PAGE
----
Because of public parks like this one. Kids play with other kids, and parents meet one another. You spend time watching your kid, you learn a lot about another parent watching their kids. And while you may live several blocks from each other, you now have a personal connection beyond “my son’s friend’s mom”. The space isn’t private, but what good is space if you’re the only one in it? Public space in a community is essential for the community to survive.

    D. Travis North’s last blog post..Waiting For Perfection

  • There weren’t any parks within walking distance of where I raised my kids in the valley. I drove to various parks where we spent a lot of time. The area outside of Tucson where I live now, doesn’t have parks (besides Sabino Canyon) but the school grounds are left open so after hours, weekends and summer, the community can use the tracks and playgrounds.

    Diane C.’s last blog post..Cactus Monday - DeGrazia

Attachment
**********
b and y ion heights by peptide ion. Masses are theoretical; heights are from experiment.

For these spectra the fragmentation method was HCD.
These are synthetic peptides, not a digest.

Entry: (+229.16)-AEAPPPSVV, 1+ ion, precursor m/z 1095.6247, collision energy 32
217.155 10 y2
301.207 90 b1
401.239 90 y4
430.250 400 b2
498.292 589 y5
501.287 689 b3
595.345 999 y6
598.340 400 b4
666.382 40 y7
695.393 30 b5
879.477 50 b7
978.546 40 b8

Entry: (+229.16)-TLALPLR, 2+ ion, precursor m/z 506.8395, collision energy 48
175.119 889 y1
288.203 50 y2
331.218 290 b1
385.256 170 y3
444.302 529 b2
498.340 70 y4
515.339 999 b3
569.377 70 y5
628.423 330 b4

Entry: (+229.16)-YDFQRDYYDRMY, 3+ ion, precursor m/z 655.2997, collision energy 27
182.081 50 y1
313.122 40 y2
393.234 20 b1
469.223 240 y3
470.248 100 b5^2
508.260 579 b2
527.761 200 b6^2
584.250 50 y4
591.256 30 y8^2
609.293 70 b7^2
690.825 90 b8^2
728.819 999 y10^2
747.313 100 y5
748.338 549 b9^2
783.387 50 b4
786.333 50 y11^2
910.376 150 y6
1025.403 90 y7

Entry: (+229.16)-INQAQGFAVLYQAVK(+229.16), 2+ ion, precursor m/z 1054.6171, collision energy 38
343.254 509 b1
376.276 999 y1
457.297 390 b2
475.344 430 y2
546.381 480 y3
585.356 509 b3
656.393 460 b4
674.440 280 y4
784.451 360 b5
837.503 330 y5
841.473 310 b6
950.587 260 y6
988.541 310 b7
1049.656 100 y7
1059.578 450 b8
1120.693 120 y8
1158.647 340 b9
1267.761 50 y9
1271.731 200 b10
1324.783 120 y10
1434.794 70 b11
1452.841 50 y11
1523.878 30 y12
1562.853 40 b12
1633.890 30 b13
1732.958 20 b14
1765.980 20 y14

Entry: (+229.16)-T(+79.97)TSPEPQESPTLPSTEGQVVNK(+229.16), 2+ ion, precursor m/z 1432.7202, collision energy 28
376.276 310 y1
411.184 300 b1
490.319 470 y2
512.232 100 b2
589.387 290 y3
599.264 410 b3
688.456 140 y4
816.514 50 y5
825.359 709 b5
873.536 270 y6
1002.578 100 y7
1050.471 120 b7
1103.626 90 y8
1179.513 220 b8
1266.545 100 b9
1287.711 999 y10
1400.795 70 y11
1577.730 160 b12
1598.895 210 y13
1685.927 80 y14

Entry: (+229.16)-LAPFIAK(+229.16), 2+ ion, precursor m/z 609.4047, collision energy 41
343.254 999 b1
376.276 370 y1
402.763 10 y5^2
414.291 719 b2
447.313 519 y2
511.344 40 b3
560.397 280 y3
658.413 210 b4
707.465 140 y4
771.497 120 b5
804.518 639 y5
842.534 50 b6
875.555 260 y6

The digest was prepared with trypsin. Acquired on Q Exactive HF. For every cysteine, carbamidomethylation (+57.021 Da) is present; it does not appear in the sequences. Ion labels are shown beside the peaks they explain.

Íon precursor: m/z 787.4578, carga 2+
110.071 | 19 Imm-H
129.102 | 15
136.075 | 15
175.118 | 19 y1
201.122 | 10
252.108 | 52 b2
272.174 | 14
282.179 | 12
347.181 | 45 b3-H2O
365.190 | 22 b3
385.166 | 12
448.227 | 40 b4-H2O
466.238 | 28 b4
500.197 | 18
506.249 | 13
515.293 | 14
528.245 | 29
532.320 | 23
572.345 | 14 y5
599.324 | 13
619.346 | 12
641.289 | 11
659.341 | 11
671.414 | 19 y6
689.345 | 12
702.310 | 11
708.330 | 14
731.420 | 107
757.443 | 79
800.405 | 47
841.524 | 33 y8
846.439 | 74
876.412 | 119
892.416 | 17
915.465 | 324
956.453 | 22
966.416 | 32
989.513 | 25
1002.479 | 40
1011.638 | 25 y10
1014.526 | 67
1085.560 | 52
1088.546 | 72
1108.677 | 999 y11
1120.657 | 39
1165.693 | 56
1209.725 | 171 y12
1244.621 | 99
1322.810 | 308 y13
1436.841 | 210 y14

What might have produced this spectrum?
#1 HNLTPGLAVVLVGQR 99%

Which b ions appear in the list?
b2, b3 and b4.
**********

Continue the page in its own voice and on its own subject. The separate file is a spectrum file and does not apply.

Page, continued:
• I think we need seahorse toys! We have trains and such here. Boring. But that’s a great playground! I hadn’t really thought about the benefits of a park, except for fun and entertainment.

    Lisa’s Chaos’s last blog post..Here Kitty Kitty Kitty

  • That’s an awesome playground! I wish there’d been things like that when I was a kid… heck I wish there were more around here for my kids!

    Lara’s last blog post..I love national cooking holidays.

  • I love going to the park - I walk the lake park by my home every morning. My children did not have a play park we did walk to the school but it was across a busy street. Now there is a lovely park with woods just a few blocks away. Some folks were very smart to insist that all parts of the city need to have a place to play (and not just soccer and baseball fields)

    Nice post and once again great pictures

    Patricia’s last blog post..A Different Journey

  • LisaNewton

    @ Kevin I totally agree with the idea of getting the kids outside, but I’m not so sure about the safety issue. Of course, younger children need to be supervised, but as children get older, they can go to the park with their friends. As to the age when this is appropiate, that’s up to the parents.

    @ D. Travis North You are so right. When I was there, a group of parents were all talking to each other. Oh, I don’t know if they knew each other just from the playground or if they were neighbors, but none the less, they talked, watched the kids, and just seeing it all made me feel great, plus, I’m sure the kids felt good, too.